The role of a short post-lunch nap in improving cognitive, motor, and sprint performance in participants with partial sleep deprivation
The aim of this study was to determine the effects of a post-lunch nap on subjective alertness and performance following partial sleep loss. Ten healthy males (mean age 23.3 years, s = 3.4) either napped or sat quietly from 13:00 to 13:30 h after a night of shortened sleep (sleep 23:00 - 03:00 h only). Thirty minutes after the afternoon nap or control (no-nap) condition, alertness, short-term memory, intra-aural temperature, heart rate, choice reaction time, grip strength, and times for 2-m and 20-m sprints were recorded. The afternoon nap lowered heart rate and intra-aural temperature. Alertness, sleepiness, short-term memory, and accuracy at the 8-choice reaction time test were improved by napping (P < 0.05), but mean reaction times and grip strength were not affected (P > 0.05). Sprint times were improved. Mean time for the 2-m sprints fell from 1.060 s (s = 0.018) to 1.019 s (s = 0.019) (P = 0.031 paired t-test); mean time for the 20-m sprints fell from 3.971 s (s = 0.054) to 3.878 s (s = 0.047) (P = 0.013). These results indicate that a post-lunch nap improves alertness and aspects of mental and physical performance following partial sleep loss, and have implications for athletes with restricted sleep during training or before competition.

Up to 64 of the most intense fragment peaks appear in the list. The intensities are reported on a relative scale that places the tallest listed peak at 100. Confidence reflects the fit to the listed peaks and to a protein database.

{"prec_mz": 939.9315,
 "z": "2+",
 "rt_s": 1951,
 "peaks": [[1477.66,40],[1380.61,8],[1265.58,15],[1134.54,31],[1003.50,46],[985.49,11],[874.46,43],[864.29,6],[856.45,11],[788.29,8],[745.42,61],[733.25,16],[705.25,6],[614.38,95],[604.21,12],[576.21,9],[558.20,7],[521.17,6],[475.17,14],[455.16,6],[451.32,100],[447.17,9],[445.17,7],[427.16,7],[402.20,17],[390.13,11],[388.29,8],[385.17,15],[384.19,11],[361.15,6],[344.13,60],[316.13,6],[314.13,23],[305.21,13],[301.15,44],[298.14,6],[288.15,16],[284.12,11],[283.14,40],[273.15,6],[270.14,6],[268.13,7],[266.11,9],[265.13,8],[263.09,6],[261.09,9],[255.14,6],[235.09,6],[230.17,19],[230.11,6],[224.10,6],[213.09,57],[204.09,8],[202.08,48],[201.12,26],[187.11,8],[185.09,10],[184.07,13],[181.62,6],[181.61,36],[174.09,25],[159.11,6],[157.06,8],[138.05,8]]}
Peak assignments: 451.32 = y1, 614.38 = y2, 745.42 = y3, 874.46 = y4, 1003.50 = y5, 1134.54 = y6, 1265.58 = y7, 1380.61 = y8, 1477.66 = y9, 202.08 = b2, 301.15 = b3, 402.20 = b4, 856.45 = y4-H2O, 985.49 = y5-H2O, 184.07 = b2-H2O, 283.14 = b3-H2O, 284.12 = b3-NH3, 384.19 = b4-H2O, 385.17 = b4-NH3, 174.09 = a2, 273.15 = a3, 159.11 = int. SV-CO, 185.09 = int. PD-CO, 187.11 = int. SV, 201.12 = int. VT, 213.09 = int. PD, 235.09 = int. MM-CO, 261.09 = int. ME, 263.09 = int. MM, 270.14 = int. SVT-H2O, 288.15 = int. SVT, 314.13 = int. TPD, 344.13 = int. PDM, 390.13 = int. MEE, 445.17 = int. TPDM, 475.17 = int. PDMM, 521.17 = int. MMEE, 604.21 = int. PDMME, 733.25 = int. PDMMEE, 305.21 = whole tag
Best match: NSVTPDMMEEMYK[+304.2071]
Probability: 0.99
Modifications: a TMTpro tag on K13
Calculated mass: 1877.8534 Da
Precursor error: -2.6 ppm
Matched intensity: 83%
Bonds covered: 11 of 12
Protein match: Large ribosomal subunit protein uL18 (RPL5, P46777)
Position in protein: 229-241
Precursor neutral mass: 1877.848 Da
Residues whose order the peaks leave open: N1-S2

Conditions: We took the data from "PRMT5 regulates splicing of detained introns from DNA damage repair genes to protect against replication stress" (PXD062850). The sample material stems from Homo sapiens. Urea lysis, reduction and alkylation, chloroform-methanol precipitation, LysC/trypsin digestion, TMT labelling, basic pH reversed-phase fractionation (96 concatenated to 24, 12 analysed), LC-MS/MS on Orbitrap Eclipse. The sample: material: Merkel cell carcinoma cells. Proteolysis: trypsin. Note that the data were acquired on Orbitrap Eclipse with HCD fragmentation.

© Copyright 2007 Journal of Sports Sciences. Taylor & Francis. All rights reserved.
|Subjects:||fatigue sleep relation cognition reaction speed motor skill performance performance capacity sprint|
|Notations:||biological and medical sciences strength and speed sports|
|Published in:||Journal of Sports Sciences|